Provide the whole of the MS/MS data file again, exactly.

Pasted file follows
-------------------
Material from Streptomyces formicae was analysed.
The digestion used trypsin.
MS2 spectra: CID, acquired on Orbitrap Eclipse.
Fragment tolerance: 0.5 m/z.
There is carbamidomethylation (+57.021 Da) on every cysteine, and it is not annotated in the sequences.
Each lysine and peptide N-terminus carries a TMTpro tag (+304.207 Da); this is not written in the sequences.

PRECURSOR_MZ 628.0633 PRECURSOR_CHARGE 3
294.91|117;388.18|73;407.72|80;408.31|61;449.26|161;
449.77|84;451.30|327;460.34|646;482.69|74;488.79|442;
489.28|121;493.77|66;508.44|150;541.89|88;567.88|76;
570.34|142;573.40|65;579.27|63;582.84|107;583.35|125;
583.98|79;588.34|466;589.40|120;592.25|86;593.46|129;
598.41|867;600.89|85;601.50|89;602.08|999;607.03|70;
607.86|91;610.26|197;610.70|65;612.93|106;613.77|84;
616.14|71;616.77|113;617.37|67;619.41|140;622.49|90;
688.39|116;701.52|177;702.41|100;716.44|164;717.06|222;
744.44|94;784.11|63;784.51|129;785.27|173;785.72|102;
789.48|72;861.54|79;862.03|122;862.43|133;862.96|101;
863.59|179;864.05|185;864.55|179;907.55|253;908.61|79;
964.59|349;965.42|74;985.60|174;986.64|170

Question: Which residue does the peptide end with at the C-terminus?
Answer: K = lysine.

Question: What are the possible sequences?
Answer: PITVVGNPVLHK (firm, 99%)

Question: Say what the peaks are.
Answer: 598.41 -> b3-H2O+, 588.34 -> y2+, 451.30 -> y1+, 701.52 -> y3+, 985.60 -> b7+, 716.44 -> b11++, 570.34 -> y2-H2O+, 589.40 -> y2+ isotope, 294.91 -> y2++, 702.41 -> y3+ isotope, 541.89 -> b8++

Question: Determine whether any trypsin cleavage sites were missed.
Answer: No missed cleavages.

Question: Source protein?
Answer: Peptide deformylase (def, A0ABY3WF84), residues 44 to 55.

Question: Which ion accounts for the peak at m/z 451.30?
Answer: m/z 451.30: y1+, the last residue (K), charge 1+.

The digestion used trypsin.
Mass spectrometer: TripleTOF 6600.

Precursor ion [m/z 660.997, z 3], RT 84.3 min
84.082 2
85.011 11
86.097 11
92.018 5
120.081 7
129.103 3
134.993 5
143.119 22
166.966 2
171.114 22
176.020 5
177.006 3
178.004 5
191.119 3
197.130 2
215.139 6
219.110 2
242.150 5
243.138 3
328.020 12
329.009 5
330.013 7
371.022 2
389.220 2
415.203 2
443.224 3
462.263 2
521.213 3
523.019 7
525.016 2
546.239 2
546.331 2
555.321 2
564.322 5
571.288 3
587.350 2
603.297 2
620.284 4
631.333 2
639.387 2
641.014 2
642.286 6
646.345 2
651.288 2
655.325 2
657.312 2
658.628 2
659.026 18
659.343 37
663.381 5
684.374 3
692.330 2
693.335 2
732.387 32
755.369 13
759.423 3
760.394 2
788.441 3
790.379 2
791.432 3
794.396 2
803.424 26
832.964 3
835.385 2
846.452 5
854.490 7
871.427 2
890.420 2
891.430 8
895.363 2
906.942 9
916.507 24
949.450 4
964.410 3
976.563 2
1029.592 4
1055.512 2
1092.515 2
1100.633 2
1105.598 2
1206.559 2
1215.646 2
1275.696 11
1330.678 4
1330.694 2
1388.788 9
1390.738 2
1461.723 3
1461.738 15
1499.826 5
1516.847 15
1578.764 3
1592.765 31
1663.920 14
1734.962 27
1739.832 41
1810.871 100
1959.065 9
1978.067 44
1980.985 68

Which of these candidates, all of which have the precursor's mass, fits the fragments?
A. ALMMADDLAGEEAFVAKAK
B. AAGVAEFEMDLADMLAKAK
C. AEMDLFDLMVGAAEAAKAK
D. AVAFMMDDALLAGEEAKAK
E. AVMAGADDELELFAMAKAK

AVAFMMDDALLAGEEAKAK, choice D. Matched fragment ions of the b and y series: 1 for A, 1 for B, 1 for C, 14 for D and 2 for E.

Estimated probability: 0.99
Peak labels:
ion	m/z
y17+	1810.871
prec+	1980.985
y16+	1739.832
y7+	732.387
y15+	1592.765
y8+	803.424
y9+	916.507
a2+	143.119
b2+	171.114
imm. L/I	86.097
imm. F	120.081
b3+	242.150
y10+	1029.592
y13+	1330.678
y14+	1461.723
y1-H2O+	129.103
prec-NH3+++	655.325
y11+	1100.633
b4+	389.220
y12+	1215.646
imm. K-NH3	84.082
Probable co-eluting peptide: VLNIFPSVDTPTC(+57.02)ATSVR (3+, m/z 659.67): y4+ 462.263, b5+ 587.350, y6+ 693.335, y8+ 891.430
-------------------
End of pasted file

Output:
Material from Streptomyces formicae was analysed.
The digestion used trypsin.
MS2 spectra: CID, acquired on Orbitrap Eclipse.
Fragment tolerance: 0.5 m/z.
There is carbamidomethylation (+57.021 Da) on every cysteine, and it is not annotated in the sequences.
Each lysine and peptide N-terminus carries a TMTpro tag (+304.207 Da); this is not written in the sequences.

PRECURSOR_MZ 628.0633 PRECURSOR_CHARGE 3
294.91|117;388.18|73;407.72|80;408.31|61;449.26|161;
449.77|84;451.30|327;460.34|646;482.69|74;488.79|442;
489.28|121;493.77|66;508.44|150;541.89|88;567.88|76;
570.34|142;573.40|65;579.27|63;582.84|107;583.35|125;
583.98|79;588.34|466;589.40|120;592.25|86;593.46|129;
598.41|867;600.89|85;601.50|89;602.08|999;607.03|70;
607.86|91;610.26|197;610.70|65;612.93|106;613.77|84;
616.14|71;616.77|113;617.37|67;619.41|140;622.49|90;
688.39|116;701.52|177;702.41|100;716.44|164;717.06|222;
744.44|94;784.11|63;784.51|129;785.27|173;785.72|102;
789.48|72;861.54|79;862.03|122;862.43|133;862.96|101;
863.59|179;864.05|185;864.55|179;907.55|253;908.61|79;
964.59|349;965.42|74;985.60|174;986.64|170

Question: Which residue does the peptide end with at the C-terminus?
Answer: K = lysine.

Question: What are the possible sequences?
Answer: PITVVGNPVLHK (firm, 99%)

Question: Say what the peaks are.
Answer: 598.41 -> b3-H2O+, 588.34 -> y2+, 451.30 -> y1+, 701.52 -> y3+, 985.60 -> b7+, 716.44 -> b11++, 570.34 -> y2-H2O+, 589.40 -> y2+ isotope, 294.91 -> y2++, 702.41 -> y3+ isotope, 541.89 -> b8++

Question: Determine whether any trypsin cleavage sites were missed.
Answer: No missed cleavages.

Question: Source protein?
Answer: Peptide deformylase (def, A0ABY3WF84), residues 44 to 55.

Question: Which ion accounts for the peak at m/z 451.30?
Answer: m/z 451.30: y1+, the last residue (K), charge 1+.

The digestion used trypsin.
Mass spectrometer: TripleTOF 6600.

Precursor ion [m/z 660.997, z 3], RT 84.3 min
84.082 2
85.011 11
86.097 11
92.018 5
120.081 7
129.103 3
134.993 5
143.119 22
166.966 2
171.114 22
176.020 5
177.006 3
178.004 5
191.119 3
197.130 2
215.139 6
219.110 2
242.150 5
243.138 3
328.020 12
329.009 5
330.013 7
371.022 2
389.220 2
415.203 2
443.224 3
462.263 2
521.213 3
523.019 7
525.016 2
546.239 2
546.331 2
555.321 2
564.322 5
571.288 3
587.350 2
603.297 2
620.284 4
631.333 2
639.387 2
641.014 2
642.286 6
646.345 2
651.288 2
655.325 2
657.312 2
658.628 2
659.026 18
659.343 37
663.381 5
684.374 3
692.330 2
693.335 2
732.387 32
755.369 13
759.423 3
760.394 2
788.441 3
790.379 2
791.432 3
794.396 2
803.424 26
832.964 3
835.385 2
846.452 5
854.490 7
871.427 2
890.420 2
891.430 8
895.363 2
906.942 9
916.507 24
949.450 4
964.410 3
976.563 2
1029.592 4
1055.512 2
1092.515 2
1100.633 2
1105.598 2
1206.559 2
1215.646 2
1275.696 11
1330.678 4
1330.694 2
1388.788 9
1390.738 2
1461.723 3
1461.738 15
1499.826 5
1516.847 15
1578.764 3
1592.765 31
1663.920 14
1734.962 27
1739.832 41
1810.871 100
1959.065 9
1978.067 44
1980.985 68

Which of these candidates, all of which have the precursor's mass, fits the fragments?
A. ALMMADDLAGEEAFVAKAK
B. AAGVAEFEMDLADMLAKAK
C. AEMDLFDLMVGAAEAAKAK
D. AVAFMMDDALLAGEEAKAK
E. AVMAGADDELELFAMAKAK

AVAFMMDDALLAGEEAKAK, choice D. Matched fragment ions of the b and y series: 1 for A, 1 for B, 1 for C, 14 for D and 2 for E.

Estimated probability: 0.99
Peak labels:
ion	m/z
y17+	1810.871
prec+	1980.985
y16+	1739.832
y7+	732.387
y15+	1592.765
y8+	803.424
y9+	916.507
a2+	143.119
b2+	171.114
imm. L/I	86.097
imm. F	120.081
b3+	242.150
y10+	1029.592
y13+	1330.678
y14+	1461.723
y1-H2O+	129.103
prec-NH3+++	655.325
y11+	1100.633
b4+	389.220
y12+	1215.646
imm. K-NH3	84.082
Probable co-eluting peptide: VLNIFPSVDTPTC(+57.02)ATSVR (3+, m/z 659.67): y4+ 462.263, b5+ 587.350, y6+ 693.335, y8+ 891.430